Garden earthworm bothering part 2: identification

So how do you go about identifying an earthworm? Firstly in most cases your earthworm needs to be an adult, mature earthworms have a saddle (clitellum) which is part of the reproductive system – forming a cocoon which protects the earthworm’s eggs. Unfortunately only five of the earthworms collected from my garden survey were adults so the rest went back into the garden unidentified.

Lumbricus sp.

There are 27 species of earthworm in the UK, some of which, like the Eisenia fetida I found in the compost heap, can be identified in the field, for these you can use the free OPAL Earthworm Guide or online key but others require close examination using a microscope and an identification key. The ‘bible’ for UK earthworm identification is Sims and Gerard (1999) but as Father Christmas was not kind enough to bring me a copy I used Sherlock (2012). This key is published by the Field Studies Council and is part of their excellent AIDGAP (Aid to Identification in Difficult Groups of Animals and Plants) series, it is a perfect step up from the OPAL guide and I highly recommend it – if you join the Earthworm Society of Britain you will receive a copy in their recording pack.


Earthworm underside showing some features used in earthworm identification

By now I have seen a fair few earthworms so I was reasonably confident without using a key that my two from the soil pits were in the genus Lumbricus, these tend to be dark in colour and often iridescent, but it is good practice to check. In the FSC key Lumbricus and one other genus are separated in the first couplet by the structure of their head. At the head of the worm is a fleshly lobe or prostomium which covers the mouth, in some worms two lines run from the prostomium so from the top it looks like the first segment is split into three, this is known as a tanylobic head and is the type found in Lumbricus (the other type is called epilobic).

Top view of Lumbricus head and clitellum showing iridescence

Top view of earthworm head and clitellum (note the iridescence)
The next step is to count the number of segments before the clitellum and how many segments the clitellum covers. This can be quite tricky and I find it particularly difficult on the clitellum were the segments are not as distinct. Unfortunately this was the case with my two specimens so for now I will have to leave them at Lumbricus sp. until an expert at the museum can help me with them, such is the way with identification, especially when you are learning, but with my perfectionist nature I still find this hard to deal with.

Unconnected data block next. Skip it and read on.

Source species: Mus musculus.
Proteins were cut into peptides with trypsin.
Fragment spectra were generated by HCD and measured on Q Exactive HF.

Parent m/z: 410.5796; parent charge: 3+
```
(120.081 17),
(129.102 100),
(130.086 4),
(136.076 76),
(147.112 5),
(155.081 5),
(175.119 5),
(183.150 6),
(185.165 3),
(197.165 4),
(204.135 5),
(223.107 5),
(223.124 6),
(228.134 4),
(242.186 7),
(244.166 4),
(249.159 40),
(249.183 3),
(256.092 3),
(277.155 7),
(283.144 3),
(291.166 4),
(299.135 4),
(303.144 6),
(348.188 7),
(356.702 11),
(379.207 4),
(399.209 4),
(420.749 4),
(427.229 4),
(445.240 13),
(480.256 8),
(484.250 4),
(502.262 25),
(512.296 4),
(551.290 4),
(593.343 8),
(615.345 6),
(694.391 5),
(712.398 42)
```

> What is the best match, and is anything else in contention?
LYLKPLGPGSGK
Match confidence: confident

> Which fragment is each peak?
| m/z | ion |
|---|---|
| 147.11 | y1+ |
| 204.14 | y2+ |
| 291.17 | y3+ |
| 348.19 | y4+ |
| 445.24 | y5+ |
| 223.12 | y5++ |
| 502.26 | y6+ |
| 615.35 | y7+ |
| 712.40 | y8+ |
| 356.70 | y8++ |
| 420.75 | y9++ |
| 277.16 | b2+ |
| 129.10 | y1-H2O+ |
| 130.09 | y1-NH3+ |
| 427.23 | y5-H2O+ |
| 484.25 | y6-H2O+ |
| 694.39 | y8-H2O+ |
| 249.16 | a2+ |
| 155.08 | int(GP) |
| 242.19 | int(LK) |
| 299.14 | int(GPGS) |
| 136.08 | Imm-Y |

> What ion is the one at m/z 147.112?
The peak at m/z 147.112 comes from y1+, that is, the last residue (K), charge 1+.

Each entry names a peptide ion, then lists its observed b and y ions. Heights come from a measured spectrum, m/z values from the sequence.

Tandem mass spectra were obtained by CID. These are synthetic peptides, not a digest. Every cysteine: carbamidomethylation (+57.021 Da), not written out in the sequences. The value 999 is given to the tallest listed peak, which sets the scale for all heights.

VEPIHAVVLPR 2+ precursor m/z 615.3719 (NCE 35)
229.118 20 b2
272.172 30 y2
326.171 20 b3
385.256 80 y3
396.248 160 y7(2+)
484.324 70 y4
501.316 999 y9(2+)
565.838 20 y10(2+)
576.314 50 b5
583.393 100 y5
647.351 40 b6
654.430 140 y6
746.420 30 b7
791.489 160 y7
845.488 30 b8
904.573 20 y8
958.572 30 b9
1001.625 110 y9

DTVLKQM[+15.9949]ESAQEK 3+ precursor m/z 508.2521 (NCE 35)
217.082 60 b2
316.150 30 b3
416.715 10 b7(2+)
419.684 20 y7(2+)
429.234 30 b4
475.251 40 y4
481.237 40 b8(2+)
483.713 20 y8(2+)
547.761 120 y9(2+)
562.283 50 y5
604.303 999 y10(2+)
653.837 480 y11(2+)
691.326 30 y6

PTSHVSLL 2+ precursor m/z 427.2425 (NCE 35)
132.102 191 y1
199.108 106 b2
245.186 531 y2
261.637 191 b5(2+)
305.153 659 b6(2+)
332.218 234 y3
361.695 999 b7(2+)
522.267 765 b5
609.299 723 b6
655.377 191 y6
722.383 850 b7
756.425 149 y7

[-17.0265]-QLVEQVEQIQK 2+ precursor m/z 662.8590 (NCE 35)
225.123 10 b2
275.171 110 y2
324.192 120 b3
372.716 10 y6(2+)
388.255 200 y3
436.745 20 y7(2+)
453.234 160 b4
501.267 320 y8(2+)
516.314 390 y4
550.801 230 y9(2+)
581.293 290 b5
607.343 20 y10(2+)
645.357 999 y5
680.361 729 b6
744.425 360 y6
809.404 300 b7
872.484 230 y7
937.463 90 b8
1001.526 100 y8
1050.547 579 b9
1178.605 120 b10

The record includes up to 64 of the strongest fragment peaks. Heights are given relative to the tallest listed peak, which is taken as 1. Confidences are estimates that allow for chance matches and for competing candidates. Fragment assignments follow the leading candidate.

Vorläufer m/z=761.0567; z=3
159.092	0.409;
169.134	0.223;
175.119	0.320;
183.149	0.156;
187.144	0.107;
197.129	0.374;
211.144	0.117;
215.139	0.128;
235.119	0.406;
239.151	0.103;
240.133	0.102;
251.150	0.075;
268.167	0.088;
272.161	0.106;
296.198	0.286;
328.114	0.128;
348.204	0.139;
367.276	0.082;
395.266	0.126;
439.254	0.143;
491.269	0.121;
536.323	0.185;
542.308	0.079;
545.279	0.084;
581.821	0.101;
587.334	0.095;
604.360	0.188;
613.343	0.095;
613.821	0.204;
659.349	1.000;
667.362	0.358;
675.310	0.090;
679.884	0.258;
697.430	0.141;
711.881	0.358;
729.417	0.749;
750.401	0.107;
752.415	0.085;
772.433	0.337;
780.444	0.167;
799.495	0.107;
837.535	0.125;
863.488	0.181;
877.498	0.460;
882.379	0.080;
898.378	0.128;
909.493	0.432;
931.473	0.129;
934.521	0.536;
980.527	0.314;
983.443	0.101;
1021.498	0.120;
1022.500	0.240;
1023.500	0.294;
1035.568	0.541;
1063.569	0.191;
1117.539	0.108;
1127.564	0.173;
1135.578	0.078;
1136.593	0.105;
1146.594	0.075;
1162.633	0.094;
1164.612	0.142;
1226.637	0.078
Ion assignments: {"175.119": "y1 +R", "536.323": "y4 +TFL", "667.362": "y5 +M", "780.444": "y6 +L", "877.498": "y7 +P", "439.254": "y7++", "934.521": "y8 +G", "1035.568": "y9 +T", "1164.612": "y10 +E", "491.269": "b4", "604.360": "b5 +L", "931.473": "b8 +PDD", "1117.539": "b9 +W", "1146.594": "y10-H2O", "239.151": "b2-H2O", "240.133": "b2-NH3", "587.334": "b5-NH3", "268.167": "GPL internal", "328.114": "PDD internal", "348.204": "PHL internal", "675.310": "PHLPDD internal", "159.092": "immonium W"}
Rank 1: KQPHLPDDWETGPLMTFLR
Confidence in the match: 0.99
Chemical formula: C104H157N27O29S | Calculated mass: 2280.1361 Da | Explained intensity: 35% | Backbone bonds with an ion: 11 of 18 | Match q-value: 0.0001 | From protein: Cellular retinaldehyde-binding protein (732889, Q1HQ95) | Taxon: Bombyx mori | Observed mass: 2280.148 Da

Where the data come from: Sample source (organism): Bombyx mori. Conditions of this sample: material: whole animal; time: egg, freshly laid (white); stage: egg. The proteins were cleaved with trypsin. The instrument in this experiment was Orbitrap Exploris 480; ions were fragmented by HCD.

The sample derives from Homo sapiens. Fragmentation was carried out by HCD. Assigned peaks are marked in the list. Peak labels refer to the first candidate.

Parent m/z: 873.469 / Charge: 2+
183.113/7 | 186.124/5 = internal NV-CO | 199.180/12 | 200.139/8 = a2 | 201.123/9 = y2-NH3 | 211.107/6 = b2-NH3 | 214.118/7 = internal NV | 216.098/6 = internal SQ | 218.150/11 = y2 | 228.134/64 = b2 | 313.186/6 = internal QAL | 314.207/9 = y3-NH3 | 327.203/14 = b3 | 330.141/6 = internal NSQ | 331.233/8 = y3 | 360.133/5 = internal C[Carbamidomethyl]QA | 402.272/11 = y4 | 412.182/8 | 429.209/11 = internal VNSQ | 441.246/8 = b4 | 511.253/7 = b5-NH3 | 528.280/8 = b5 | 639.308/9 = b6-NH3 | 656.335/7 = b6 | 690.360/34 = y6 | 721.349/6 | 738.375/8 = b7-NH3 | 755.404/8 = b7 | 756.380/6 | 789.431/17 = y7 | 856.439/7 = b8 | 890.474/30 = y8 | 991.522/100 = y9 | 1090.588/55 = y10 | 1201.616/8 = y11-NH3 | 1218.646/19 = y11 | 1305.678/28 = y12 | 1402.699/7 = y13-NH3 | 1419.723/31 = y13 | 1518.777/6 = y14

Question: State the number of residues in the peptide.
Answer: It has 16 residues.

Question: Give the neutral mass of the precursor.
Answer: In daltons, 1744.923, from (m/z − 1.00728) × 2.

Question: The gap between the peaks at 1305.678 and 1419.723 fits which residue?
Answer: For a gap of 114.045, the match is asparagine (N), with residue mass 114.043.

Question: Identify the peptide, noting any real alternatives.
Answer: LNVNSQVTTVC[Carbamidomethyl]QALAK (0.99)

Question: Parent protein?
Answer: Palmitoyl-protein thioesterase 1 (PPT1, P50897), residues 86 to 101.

Thankfully my confidence was restored by being able to identify the two species I found underneath my log pile, these were both epilobic worms.
Aporrectodea caliginosa showing epilobic type head
Aporrectodea caliginosa showing epilobic type head
Other characters used in earthworm identification are the position and shape of the tubercula pubertatis (TP for short) which are a pair of raised pads on the side of the clitellum, both my worms from the log pile had distinctively shaped TPs which I recognised from earthworms identified during my MSc project. The larger pale specimen had two bumps on segments 31 and 33 so I recognised it as Aporrectodea caliginosa, one of the most common UK earthworms. The bumps can sometimes be so prominent they can be seen without a microscope.
The distinctive two bumps on the TP of Aporrectodea caliginosa
The distinctive two bumps forming the TP of Aporrectodea caliginosa
The other two worms were much smaller and dark red in colour with a crescent shaped bump on the TP which I recognised as belonging to Satchellius mammalis, the 5th commonest species I found in my MSc study site.
Satchellius mammalis
The crescent-shaped bump on the TP of Satchellius mammalis

So with just an hour in the garden and I already have 4 or 5 earthworm species ready to submit to the Earthworm Recording Scheme. Why not have a go yourself? For such an ecological important group earthworms are terribly under-recorded and with just a small number of species with good identification keys and reasonably clear identification features they are a nice group to ‘do’.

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